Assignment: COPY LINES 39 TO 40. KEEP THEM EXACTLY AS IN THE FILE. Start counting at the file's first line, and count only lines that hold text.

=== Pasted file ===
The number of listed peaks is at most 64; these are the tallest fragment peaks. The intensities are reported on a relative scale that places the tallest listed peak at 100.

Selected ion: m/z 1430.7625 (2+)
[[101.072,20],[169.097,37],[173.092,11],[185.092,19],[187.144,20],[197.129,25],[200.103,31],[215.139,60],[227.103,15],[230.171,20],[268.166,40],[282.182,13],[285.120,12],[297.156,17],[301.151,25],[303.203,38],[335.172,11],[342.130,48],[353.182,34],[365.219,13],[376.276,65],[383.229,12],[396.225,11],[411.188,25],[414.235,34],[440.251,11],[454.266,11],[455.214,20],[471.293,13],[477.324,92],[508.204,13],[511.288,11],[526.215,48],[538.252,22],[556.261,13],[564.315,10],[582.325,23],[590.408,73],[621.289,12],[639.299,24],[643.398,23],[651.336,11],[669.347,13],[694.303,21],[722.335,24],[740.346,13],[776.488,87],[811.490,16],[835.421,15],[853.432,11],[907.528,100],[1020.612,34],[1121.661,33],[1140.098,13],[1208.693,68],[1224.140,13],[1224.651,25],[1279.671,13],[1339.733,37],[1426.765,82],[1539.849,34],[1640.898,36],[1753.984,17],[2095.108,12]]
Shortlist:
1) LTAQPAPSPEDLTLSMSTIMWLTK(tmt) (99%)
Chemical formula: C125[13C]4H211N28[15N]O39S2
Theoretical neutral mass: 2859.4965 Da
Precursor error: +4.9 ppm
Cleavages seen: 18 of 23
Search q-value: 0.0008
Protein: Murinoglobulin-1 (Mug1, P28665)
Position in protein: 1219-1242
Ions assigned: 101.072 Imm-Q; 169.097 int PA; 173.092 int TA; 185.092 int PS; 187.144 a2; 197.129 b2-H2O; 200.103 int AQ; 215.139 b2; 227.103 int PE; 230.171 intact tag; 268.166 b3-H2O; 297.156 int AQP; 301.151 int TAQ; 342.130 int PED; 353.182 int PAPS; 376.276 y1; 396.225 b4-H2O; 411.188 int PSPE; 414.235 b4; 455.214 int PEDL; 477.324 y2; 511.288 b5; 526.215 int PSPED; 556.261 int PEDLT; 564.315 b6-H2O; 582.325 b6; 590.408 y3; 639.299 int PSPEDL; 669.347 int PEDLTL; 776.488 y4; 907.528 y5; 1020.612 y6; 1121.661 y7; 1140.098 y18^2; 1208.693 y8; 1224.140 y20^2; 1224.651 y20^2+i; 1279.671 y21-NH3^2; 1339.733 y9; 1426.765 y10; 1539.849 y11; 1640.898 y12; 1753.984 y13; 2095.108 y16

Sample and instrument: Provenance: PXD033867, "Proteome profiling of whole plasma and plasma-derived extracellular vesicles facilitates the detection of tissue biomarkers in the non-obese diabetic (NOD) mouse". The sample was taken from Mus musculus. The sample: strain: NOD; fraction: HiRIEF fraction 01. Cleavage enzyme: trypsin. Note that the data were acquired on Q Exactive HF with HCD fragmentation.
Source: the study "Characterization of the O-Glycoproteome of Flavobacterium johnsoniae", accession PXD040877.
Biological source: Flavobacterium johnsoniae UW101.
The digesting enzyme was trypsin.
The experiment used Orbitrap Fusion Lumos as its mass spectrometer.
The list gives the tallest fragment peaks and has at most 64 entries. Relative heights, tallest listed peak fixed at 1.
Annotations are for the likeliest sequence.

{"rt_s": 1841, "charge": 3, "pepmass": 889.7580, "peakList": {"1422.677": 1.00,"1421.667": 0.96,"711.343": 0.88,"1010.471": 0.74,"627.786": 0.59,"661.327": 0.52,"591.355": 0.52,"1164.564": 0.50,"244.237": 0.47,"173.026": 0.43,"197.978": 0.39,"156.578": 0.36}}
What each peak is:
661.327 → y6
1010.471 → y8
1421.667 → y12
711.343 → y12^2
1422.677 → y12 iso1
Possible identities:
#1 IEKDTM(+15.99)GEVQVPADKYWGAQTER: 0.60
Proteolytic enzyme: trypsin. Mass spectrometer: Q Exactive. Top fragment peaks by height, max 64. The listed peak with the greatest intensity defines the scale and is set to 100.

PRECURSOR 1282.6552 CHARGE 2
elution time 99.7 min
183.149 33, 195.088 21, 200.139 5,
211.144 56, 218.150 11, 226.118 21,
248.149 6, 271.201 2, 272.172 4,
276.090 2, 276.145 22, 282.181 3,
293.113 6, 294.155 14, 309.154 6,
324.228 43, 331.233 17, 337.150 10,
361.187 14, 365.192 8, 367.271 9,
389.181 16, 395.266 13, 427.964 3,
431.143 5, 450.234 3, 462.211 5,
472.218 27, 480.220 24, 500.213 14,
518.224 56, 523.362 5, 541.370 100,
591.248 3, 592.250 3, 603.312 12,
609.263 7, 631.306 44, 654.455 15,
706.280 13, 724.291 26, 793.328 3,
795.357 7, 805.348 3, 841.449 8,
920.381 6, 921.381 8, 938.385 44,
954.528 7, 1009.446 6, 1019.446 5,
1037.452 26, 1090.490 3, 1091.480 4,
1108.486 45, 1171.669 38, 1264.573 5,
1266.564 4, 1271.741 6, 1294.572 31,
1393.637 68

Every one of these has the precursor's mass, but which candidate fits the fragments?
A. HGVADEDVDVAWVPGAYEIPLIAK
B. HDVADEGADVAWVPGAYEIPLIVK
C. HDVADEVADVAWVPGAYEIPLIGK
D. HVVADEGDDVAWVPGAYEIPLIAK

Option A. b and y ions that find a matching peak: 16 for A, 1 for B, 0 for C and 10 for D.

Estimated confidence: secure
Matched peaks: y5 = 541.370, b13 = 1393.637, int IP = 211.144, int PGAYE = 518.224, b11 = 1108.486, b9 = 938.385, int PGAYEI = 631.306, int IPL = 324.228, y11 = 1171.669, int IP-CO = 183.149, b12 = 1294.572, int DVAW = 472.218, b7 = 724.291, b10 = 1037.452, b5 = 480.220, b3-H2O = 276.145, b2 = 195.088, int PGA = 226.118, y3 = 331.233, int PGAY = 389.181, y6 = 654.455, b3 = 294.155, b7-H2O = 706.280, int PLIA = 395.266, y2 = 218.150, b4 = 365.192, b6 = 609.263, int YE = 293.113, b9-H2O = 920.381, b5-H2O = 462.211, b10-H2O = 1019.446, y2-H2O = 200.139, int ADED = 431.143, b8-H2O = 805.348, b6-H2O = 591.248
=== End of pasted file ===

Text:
361.187 14, 365.192 8, 367.271 9,
389.181 16, 395.266 13, 427.964 3,